A former Facebook exec says an employee at a 'large tech company' once complained to the CEO in an all-hands meeting about the quality of company toilet paper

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A former Facebook exec says an employee at a 'large tech company' once complained to the CEO in an all-hands meeting about the quality of company toilet paper
David Marcus.REUTERS/Stephen Lam
  • An ex-Facebook exec said an employee griped to a CEO at an all-hands about the toilet-paper quality.
  • He tweeted that the day Elon Musk told Twitter employees to quit if they wouldn't work long hours.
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Some tech employees may be seeing fewer office perks soon.

David Marcus, a former Facebook and PayPal executive, alluded to that in a tweet on November 16. He said an employee once complained about the quality of a company's toilet paper during an all-hands meeting there.

"I guess the times of complaining to the CEO of a large tech company at an all hands in front of thousands of people about the quality of toilet paper have come to an end," the tweet said.

The tweet was posted the day Elon Musk sent the entire Twitter staff a midnight email saying they would be fired unless they committed to working "extremely hardcore" under "long hours at high intensity" to build "Twitter 2.0."

Marcus' tweet — and Musk's email — reflects a growing belief among some tech executives that employees have become too lazy and entitled in regard to workplace privileges. It comes at a time when tech giants like Google and Meta have been holding tense all-hands meetings where employees ask questions about how cost-cutting measures will affect their perks.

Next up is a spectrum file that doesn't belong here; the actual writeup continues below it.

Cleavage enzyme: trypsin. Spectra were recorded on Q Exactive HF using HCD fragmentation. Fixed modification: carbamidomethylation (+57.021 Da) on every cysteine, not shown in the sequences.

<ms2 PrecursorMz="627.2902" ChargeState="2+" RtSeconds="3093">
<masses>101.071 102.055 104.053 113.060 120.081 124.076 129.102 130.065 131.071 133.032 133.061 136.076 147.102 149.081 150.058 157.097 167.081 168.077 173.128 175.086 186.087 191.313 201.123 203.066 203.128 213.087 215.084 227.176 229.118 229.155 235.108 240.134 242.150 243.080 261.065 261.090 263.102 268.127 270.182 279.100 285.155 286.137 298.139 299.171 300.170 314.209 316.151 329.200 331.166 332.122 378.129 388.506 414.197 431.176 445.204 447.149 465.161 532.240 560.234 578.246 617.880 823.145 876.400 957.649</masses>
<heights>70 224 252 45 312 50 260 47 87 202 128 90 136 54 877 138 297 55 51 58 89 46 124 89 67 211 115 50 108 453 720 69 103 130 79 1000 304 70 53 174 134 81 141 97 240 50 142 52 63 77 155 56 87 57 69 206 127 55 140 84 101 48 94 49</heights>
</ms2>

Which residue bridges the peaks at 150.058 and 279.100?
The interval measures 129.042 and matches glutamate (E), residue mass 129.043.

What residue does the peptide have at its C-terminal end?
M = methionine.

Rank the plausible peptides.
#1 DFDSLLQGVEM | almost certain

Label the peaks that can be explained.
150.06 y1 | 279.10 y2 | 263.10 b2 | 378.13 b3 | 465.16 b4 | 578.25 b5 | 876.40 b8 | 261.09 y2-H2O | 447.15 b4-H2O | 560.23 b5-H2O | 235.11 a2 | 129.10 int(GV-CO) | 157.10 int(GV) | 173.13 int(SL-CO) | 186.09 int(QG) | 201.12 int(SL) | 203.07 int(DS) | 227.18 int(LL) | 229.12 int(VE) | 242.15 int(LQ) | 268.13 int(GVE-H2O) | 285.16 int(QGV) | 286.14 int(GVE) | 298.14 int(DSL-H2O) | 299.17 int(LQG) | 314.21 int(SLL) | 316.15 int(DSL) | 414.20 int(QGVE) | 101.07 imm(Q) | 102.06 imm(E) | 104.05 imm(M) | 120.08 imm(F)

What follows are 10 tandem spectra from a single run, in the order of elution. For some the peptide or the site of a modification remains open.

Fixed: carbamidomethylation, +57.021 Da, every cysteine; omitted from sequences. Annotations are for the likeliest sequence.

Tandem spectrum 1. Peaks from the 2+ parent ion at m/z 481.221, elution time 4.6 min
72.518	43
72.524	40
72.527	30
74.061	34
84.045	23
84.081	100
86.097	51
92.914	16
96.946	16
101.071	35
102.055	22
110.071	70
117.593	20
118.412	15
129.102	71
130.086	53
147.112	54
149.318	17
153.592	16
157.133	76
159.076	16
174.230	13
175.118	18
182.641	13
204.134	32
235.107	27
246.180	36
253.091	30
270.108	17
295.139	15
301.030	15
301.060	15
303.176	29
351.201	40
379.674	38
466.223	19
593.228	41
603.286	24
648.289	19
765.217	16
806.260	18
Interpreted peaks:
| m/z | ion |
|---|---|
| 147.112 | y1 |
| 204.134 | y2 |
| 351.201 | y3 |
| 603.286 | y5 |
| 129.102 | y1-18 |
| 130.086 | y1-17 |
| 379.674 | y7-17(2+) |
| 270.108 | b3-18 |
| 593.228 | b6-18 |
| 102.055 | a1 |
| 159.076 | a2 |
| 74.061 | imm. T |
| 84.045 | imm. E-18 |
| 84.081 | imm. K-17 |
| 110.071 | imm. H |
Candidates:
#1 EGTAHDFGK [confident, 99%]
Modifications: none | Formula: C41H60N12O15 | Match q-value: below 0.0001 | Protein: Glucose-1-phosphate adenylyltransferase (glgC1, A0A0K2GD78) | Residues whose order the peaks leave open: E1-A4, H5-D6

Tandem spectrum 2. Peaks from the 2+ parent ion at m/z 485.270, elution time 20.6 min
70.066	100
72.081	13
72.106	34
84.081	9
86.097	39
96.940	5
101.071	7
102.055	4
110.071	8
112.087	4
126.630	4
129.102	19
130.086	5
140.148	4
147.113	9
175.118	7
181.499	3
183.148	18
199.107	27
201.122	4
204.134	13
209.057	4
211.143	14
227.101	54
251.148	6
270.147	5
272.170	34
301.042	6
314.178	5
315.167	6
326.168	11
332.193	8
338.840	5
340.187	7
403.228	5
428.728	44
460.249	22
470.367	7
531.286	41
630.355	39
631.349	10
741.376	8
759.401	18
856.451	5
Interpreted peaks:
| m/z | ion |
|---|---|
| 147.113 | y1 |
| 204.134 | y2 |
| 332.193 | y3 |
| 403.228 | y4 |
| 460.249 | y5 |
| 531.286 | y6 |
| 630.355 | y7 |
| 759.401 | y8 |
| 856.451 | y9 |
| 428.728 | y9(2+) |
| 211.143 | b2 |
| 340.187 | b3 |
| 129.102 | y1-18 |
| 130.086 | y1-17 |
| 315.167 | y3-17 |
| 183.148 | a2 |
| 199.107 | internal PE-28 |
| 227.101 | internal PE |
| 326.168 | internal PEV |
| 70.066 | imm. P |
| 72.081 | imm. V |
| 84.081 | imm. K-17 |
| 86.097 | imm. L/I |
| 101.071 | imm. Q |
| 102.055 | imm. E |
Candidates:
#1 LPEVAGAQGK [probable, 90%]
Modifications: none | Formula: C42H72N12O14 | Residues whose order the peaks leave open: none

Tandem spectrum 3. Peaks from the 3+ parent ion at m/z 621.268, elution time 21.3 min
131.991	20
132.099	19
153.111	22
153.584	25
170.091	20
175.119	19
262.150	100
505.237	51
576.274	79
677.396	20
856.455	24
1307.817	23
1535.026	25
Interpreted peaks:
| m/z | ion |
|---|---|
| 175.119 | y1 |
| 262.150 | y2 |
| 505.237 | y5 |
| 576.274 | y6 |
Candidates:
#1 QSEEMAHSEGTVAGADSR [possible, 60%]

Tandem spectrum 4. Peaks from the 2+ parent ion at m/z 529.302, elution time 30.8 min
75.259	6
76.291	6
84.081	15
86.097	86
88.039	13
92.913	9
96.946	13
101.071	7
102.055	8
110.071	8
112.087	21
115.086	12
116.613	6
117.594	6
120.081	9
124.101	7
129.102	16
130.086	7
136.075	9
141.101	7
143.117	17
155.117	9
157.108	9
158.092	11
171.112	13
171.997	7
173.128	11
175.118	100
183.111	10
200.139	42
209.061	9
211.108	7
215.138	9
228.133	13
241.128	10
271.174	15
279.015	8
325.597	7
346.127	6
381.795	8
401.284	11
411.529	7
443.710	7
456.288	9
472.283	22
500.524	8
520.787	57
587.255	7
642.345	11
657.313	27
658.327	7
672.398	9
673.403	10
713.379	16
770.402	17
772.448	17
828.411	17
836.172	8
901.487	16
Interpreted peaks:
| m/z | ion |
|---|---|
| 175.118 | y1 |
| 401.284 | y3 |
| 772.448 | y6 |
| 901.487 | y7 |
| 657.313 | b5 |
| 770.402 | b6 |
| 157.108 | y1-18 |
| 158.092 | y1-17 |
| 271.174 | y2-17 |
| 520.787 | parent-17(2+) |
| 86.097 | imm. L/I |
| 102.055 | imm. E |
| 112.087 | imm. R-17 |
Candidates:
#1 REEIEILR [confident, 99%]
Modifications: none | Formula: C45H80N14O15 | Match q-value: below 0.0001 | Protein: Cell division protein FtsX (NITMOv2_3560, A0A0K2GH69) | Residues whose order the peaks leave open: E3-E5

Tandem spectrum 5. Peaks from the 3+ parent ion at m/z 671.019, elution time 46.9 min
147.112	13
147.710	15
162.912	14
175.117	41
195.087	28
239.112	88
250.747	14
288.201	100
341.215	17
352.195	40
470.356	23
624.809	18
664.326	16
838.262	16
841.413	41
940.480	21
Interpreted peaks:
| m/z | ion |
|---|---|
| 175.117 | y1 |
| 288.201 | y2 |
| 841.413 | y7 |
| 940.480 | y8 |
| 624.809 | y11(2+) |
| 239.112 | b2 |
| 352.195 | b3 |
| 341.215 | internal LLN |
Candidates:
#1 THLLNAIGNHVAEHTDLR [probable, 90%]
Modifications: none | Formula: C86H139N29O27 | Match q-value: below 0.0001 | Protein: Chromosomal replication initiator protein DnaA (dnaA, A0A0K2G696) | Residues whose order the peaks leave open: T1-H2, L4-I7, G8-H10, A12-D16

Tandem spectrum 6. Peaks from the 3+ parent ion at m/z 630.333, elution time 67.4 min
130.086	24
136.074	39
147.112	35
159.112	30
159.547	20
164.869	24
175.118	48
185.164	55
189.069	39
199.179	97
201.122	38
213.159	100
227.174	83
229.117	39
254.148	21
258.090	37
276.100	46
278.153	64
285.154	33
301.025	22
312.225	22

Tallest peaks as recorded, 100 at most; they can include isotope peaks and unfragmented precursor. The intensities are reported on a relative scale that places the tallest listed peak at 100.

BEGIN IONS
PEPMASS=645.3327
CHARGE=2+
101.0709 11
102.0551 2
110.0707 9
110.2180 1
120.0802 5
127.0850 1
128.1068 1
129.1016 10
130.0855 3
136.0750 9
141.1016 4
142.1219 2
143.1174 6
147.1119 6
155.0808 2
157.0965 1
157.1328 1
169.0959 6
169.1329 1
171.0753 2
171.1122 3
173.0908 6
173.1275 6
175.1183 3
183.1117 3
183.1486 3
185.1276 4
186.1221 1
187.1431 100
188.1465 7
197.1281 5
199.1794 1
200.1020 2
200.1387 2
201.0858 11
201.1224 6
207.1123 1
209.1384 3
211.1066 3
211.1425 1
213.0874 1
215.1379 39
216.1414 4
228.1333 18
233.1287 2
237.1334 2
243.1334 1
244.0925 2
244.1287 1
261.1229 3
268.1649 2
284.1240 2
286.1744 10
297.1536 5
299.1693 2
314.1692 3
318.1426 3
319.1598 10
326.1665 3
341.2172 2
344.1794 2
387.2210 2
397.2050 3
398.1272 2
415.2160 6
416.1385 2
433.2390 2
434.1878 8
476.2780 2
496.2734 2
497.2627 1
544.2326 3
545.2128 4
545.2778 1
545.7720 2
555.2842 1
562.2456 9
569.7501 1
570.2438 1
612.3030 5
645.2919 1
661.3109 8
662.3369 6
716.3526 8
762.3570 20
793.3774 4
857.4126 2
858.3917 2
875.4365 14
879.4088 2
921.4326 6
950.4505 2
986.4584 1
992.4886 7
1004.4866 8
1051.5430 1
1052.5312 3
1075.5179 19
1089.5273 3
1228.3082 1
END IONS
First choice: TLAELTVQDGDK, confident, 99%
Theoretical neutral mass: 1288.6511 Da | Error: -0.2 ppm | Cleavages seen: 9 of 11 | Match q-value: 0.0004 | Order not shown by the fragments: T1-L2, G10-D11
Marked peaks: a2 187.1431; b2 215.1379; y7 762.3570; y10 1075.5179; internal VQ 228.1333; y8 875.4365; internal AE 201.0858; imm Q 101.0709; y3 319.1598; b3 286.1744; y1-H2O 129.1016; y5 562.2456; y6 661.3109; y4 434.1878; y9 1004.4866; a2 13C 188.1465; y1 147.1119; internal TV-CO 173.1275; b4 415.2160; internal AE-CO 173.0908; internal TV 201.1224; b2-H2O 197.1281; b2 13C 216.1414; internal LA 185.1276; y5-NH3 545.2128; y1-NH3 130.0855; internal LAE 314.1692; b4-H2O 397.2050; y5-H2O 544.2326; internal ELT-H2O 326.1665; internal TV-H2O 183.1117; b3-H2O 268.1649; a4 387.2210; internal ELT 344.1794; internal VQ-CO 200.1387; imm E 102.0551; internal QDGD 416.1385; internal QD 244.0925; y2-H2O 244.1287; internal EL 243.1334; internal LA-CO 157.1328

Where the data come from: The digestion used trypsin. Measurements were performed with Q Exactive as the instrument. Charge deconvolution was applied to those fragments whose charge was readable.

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During an all-hands meeting at Google in September, one employee asked CEO Sundar Pichai why he's slashing travel and merchandise budgets despite the company's record profits after COVID-19 lockdowns, CNBC reported.

In the same vein, an employee at Meta's companywide meeting on June 30 asked CEO Mark Zuckerberg whether "Meta days," the extra vacation days created in response COVID-19, would continue next year, the New York Post reported.

In both of these meetings, Pichai and Zuckerberg responded by citing the tough economic environment their companies were facing and a need for improved productivity among all employees, CNBC and the New York Post reported.

Marcus has made similar public remarks. A day after more than 1,000 Twitter employees resigned, Marcus tweeted in a short thread saying the tech industry was going through a difficult time, adding that he believed new companies would "focus on productivity and doing more with less," rather than increase employee head count.

Former PayPal president berated his employees in 2014 for not bringing enough passion into their jobs

This isn't the first time Marcus, now a crypto-startup entrepreneur, has made comments about his employees' work ethic.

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When Marcus was the president of PayPal in 2014, he sent an email to his San Jose, California, staff criticizing them for generating a lower number of client leads than other PayPal offices with fewer employees, according to an internal email reviewed by VentureBeat.

In that email, Marcus also berated the PayPal's San Jose employees for not using the company's products, calling their behavior "unacceptable" and pressuring them to leave if they were not committed to PayPal's mission.

"In closing, if you are one of the folks who refused to install the PayPal app or if you can't remember your PayPal password, do yourself a favor, go find something that will connect with your heart and mind elsewhere," Marcus wrote in the email.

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